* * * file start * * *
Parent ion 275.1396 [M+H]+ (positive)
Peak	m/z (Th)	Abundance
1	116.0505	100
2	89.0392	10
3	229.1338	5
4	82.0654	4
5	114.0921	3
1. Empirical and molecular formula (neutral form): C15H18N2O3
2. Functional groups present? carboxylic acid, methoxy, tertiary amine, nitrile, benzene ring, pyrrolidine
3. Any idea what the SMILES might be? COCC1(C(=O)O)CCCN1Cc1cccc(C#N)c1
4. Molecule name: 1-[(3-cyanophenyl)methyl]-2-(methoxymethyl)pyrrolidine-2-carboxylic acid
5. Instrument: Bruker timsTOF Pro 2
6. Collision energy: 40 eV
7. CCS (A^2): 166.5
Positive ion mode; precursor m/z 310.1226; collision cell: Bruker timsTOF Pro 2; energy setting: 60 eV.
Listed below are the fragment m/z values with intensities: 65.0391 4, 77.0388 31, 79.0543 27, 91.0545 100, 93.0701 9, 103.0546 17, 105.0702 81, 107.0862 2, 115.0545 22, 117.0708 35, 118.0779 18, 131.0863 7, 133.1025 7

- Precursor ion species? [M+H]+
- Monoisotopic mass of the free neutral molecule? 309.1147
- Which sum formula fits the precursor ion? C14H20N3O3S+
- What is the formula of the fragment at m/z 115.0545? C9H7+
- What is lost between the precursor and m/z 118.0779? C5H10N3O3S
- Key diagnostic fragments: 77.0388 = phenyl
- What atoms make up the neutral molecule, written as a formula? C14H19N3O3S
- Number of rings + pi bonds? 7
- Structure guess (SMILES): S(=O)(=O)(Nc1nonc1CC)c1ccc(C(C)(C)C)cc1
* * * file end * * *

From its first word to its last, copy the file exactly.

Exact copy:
Parent ion 275.1396 [M+H]+ (positive)
Peak	m/z (Th)	Abundance
1	116.0505	100
2	89.0392	10
3	229.1338	5
4	82.0654	4
5	114.0921	3
1. Empirical and molecular formula (neutral form): C15H18N2O3
2. Functional groups present? carboxylic acid, methoxy, tertiary amine, nitrile, benzene ring, pyrrolidine
3. Any idea what the SMILES might be? COCC1(C(=O)O)CCCN1Cc1cccc(C#N)c1
4. Molecule name: 1-[(3-cyanophenyl)methyl]-2-(methoxymethyl)pyrrolidine-2-carboxylic acid
5. Instrument: Bruker timsTOF Pro 2
6. Collision energy: 40 eV
7. CCS (A^2): 166.5
Positive ion mode; precursor m/z 310.1226; collision cell: Bruker timsTOF Pro 2; energy setting: 60 eV.
Listed below are the fragment m/z values with intensities: 65.0391 4, 77.0388 31, 79.0543 27, 91.0545 100, 93.0701 9, 103.0546 17, 105.0702 81, 107.0862 2, 115.0545 22, 117.0708 35, 118.0779 18, 131.0863 7, 133.1025 7

- Precursor ion species? [M+H]+
- Monoisotopic mass of the free neutral molecule? 309.1147
- Which sum formula fits the precursor ion? C14H20N3O3S+
- What is the formula of the fragment at m/z 115.0545? C9H7+
- What is lost between the precursor and m/z 118.0779? C5H10N3O3S
- Key diagnostic fragments: 77.0388 = phenyl
- What atoms make up the neutral molecule, written as a formula? C14H19N3O3S
- Number of rings + pi bonds? 7
- Structure guess (SMILES): S(=O)(=O)(Nc1nonc1CC)c1ccc(C(C)(C)C)cc1